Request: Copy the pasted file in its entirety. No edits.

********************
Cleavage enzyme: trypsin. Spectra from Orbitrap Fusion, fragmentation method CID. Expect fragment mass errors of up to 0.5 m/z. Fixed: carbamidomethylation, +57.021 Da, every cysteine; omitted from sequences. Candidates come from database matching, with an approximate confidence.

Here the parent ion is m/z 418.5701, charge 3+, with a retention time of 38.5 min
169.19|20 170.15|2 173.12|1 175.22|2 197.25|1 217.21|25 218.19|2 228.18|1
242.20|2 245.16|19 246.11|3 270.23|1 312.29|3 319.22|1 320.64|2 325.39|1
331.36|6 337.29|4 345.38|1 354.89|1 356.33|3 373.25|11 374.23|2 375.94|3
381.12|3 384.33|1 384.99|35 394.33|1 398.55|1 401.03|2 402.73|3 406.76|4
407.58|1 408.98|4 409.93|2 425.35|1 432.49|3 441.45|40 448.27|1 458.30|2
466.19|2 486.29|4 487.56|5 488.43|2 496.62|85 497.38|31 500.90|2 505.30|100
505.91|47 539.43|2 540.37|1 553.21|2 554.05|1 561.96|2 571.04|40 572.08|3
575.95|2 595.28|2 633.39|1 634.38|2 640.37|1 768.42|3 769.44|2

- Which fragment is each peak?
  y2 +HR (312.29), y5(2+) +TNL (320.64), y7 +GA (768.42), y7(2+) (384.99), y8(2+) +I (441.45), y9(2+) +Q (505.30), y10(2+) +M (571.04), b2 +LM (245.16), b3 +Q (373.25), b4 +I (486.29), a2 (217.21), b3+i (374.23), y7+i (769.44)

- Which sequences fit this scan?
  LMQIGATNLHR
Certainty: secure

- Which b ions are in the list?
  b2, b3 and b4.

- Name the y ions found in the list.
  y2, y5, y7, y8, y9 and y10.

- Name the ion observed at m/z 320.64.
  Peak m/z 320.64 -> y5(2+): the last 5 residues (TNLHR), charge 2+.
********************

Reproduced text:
Cleavage enzyme: trypsin. Spectra from Orbitrap Fusion, fragmentation method CID. Expect fragment mass errors of up to 0.5 m/z. Fixed: carbamidomethylation, +57.021 Da, every cysteine; omitted from sequences. Candidates come from database matching, with an approximate confidence.

Here the parent ion is m/z 418.5701, charge 3+, with a retention time of 38.5 min
169.19|20 170.15|2 173.12|1 175.22|2 197.25|1 217.21|25 218.19|2 228.18|1
242.20|2 245.16|19 246.11|3 270.23|1 312.29|3 319.22|1 320.64|2 325.39|1
331.36|6 337.29|4 345.38|1 354.89|1 356.33|3 373.25|11 374.23|2 375.94|3
381.12|3 384.33|1 384.99|35 394.33|1 398.55|1 401.03|2 402.73|3 406.76|4
407.58|1 408.98|4 409.93|2 425.35|1 432.49|3 441.45|40 448.27|1 458.30|2
466.19|2 486.29|4 487.56|5 488.43|2 496.62|85 497.38|31 500.90|2 505.30|100
505.91|47 539.43|2 540.37|1 553.21|2 554.05|1 561.96|2 571.04|40 572.08|3
575.95|2 595.28|2 633.39|1 634.38|2 640.37|1 768.42|3 769.44|2

- Which fragment is each peak?
  y2 +HR (312.29), y5(2+) +TNL (320.64), y7 +GA (768.42), y7(2+) (384.99), y8(2+) +I (441.45), y9(2+) +Q (505.30), y10(2+) +M (571.04), b2 +LM (245.16), b3 +Q (373.25), b4 +I (486.29), a2 (217.21), b3+i (374.23), y7+i (769.44)

- Which sequences fit this scan?
  LMQIGATNLHR
Certainty: secure

- Which b ions are in the list?
  b2, b3 and b4.

- Name the y ions found in the list.
  y2, y5, y7, y8, y9 and y10.

- Name the ion observed at m/z 320.64.
  Peak m/z 320.64 -> y5(2+): the last 5 residues (TNLHR), charge 2+.